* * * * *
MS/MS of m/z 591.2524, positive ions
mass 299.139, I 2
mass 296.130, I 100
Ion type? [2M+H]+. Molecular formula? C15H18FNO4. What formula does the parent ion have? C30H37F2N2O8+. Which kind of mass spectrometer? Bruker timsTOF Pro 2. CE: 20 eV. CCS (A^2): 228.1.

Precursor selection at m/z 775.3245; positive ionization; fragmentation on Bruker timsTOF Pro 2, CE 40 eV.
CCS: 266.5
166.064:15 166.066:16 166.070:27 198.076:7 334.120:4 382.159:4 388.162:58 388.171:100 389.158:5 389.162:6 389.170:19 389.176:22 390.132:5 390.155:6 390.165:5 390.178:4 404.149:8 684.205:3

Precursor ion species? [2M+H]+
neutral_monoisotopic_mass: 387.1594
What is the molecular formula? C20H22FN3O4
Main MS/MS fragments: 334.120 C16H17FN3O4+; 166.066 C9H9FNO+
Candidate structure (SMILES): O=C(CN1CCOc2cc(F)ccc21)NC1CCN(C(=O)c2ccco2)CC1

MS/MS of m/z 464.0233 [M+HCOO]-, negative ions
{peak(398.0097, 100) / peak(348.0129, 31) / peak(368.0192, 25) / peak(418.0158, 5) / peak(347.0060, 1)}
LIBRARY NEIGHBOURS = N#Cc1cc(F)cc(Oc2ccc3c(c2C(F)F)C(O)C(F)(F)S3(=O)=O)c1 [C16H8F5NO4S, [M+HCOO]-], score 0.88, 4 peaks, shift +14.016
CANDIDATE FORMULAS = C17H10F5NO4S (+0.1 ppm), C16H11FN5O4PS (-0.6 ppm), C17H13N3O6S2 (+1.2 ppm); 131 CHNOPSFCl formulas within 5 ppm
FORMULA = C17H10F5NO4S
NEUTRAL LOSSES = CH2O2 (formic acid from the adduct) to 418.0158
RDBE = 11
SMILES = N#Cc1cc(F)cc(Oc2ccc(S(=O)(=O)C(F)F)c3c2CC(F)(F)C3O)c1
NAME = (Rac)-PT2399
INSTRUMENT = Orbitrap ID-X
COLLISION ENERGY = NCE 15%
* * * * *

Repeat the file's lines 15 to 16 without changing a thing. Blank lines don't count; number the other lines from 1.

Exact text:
LIBRARY NEIGHBOURS = N#Cc1cc(F)cc(Oc2ccc3c(c2C(F)F)C(O)C(F)(F)S3(=O)=O)c1 [C16H8F5NO4S, [M+HCOO]-], score 0.88, 4 peaks, shift +14.016
CANDIDATE FORMULAS = C17H10F5NO4S (+0.1 ppm), C16H11FN5O4PS (-0.6 ppm), C17H13N3O6S2 (+1.2 ppm); 131 CHNOPSFCl formulas within 5 ppm